In 1936, two young Germans – experienced climbers and members of Hitler’s mountain patrol — decided to try their luck on the Eiger , the Swiss peak notorious for rebuffing (if not killing) every man who attempted to scale its formidable north face.
Philipp Stölzl’s  North Face  is an outdoor adventure based on real-life events. By turns hauntingly beautiful and flat-out terrifying, the film’s depiction of agonizing hardships should persuade any sane person to approach mountain climbing carefully.
With the Berlin Olympics  soon to begin, the Nazi leadership thinks it would be a fine thing if climbers representing the Reich conquered the North Face. Despite the deaths of two countrymen on the mountain just months before, Toni Kurz  (Benno Fürmann ) and Andi Hinterstoisser  (Florian Lukas ) decide to take on the Eiger.
It’s not so much about national pride (these two are indifferent Nazis and soldiers) as their borderline crazy love of climbing, of going where no man has gone before.
Basically North Face is a mountain climbing procedural. The film dwells on the primitive equipment and clothing, the magnificent vistas, the terrifyingly unpredictable weather. It puts us on the mountain with Kurz and Hinterstoisser – threading ropes through eyelets, hammering pitons into the rock wall, sleeping vertically on a narrow ledge while strapped into place by ropes.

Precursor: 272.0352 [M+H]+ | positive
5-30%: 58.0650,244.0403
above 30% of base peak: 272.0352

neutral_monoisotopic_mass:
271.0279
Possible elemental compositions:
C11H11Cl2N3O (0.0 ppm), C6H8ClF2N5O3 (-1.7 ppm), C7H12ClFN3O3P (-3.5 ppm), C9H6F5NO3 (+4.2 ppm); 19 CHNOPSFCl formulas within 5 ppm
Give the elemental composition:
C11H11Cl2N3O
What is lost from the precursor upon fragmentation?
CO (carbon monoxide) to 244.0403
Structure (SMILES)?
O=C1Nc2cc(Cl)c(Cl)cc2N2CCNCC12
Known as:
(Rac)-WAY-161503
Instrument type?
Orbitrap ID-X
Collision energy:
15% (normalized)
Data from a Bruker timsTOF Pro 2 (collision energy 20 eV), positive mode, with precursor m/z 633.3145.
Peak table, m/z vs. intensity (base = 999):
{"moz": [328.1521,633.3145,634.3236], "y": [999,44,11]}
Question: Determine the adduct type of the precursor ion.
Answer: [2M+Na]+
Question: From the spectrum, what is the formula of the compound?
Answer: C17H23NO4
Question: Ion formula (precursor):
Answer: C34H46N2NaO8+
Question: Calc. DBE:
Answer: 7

There’s no subtext and not much character development, but those aren’t really missed. North Face puts us in the middle of the action as few films do, and the struggle of these two young men becomes our own.
Common sense tells us that these scenes were achieved with a high-tech blend of real outdoor photography, soundstage fakery, and plenty of computer enhancement. No matter – watching this film we become absolutely convinced that Furmann and Lukas are on the Eiger.
Other films in the series “Where the Air is Thin”
On July 28 the Library debuts the new documentary Nawang Gombu: Heart of a Tiger , about one of the world’s great mountaineers. That documentary, produced by Kansas City filmmaker Bev Chapman, inspired this film series about life and death at high altitudes.
Saturdays at 1:30 p.m.:
- July 6: K2  (1991) Rated R
- July 13: Vertical Limit  (2000) Rated PG-13
- July 20: North Face  (2008) Not Rated
- July 27: Touching the Void  (2003) Rated R
Admission to these films is free.
About the Author
Robert W. Butler  is a lifelong Kansas City area resident, a graduate of Shawnee Mission East High School and the William Allen White School of Journalism at the University of Kansas. For several decades he was the movie editor of the Kansas City Star; he now writes a movie-themed blog at butlerscinemascene.com . He joined the Library's Public Affairs team in 2012.